Ceaser cypher exercise on Exercism


I am trying to do the typical Ceaser cypher exercise in Elixir. The description of the exercise is as follows:

Create an implementation of the rotational cipher, also sometimes called the Caesar cipher.

The Caesar cipher is a simple shift cipher that relies on transposing all the letters in the alphabet using an integer key between 0 and 26 . Using a key of 0 or 26 will always yield the same output due to modular arithmetic. The letter is shifted for as many values as the value of the key.

The general notation for rotational ciphers is ROT + <key> . The most commonly used rotational cipher is ROT13 .


To achieve this I made some research and came up with the following solution which doesn’t work:

defmodule RotationalCipher do
  @doc """
  Given a plaintext and amount to shift by, return a rotated string.

  iex> RotationalCipher.rotate("Attack at dawn", 13)
  "Nggnpx ng qnja"
  @spec rotate(text :: String.t(), shift :: integer) :: String.t()
  def rotate(text, shift) do
    |> String.to_charlist()
    |> Enum.map( fn char -> char < 97 || 97 + rem( char - 71 - shift, 26 ) end )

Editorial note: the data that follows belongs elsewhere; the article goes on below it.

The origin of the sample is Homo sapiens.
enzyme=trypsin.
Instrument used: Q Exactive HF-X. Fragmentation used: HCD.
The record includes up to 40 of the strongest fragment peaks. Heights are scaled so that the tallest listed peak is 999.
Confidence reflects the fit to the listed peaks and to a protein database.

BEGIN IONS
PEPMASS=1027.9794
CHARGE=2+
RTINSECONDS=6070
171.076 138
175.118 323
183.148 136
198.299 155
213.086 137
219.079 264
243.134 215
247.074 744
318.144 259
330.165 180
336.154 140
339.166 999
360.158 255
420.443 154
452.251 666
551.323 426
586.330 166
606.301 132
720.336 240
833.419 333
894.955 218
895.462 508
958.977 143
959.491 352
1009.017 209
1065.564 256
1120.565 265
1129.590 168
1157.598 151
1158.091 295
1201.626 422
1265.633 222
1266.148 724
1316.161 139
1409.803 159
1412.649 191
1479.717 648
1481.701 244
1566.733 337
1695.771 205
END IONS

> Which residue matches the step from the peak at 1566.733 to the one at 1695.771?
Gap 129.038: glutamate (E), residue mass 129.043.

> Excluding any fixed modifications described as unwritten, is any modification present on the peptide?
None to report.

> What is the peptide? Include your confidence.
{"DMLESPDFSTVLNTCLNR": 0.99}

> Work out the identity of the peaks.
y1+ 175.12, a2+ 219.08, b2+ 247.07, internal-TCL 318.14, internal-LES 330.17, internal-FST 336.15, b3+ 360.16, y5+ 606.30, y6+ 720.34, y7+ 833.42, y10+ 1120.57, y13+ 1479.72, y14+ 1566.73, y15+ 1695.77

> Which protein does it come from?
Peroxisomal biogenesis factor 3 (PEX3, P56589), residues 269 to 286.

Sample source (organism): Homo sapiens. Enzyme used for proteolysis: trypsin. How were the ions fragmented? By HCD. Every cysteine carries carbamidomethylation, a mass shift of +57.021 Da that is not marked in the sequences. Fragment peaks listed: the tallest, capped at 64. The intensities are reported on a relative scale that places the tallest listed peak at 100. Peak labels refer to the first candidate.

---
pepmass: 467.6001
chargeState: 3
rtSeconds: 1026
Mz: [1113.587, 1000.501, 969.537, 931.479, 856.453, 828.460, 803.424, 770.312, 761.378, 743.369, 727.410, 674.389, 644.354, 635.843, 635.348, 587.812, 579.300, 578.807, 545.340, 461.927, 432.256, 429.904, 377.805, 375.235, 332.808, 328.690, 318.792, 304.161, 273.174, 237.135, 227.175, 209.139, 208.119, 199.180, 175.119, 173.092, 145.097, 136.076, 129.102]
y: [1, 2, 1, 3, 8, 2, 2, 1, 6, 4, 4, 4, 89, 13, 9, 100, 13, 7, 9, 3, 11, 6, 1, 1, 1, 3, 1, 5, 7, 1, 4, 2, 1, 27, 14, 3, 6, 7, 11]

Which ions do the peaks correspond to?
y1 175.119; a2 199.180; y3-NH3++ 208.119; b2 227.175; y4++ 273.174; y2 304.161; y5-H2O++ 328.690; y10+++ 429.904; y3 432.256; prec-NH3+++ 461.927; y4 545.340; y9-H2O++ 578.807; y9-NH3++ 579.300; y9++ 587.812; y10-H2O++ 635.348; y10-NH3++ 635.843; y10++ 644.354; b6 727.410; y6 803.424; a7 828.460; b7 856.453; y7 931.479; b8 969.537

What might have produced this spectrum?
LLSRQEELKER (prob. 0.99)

|> to_string()

For example, if I call RotationalCipher.rotate("a", 1) instead of b, I get z.

Now since the objective here is to work with strings, I am fairly confident I am not converting the string correctly to it’s bitstring equivalent ( https://elixir-lang.org/getting-started/binaries-strings-and-char-lists.html ).

I have read the documentation and searched for several functions but I am clearly missing something.


Which bitstring function should I be using ?

I think you have bitstrings and charlists confused. Bitstrings look at binary data at the bit and byte level. What you really want to deal with are charlists, which you are.

I think your bug is that you should add your shift value instead of subtracting it.


Ups, you’re correct. A miss calculation from my side :stuck_out_tongue:
Thanks for noticing !

FYI: I had some fun golfing this problem a few years ago https://gist.github.com/gvaughn/b295e69b4eb302a4fab5


Just out of curiosity, were you the winner of this challenge ?

I took some inspiration from their top solutions, though my solution is still not working xD

No I was not the winner. I ended up in 2nd place. But there was no prize involved so it was very casual and we were tweeting our solutions. The one in first place was basically a combination of my approach with that of one other person.

Here’s the link to a binary pattern matching approach: How to improve this code?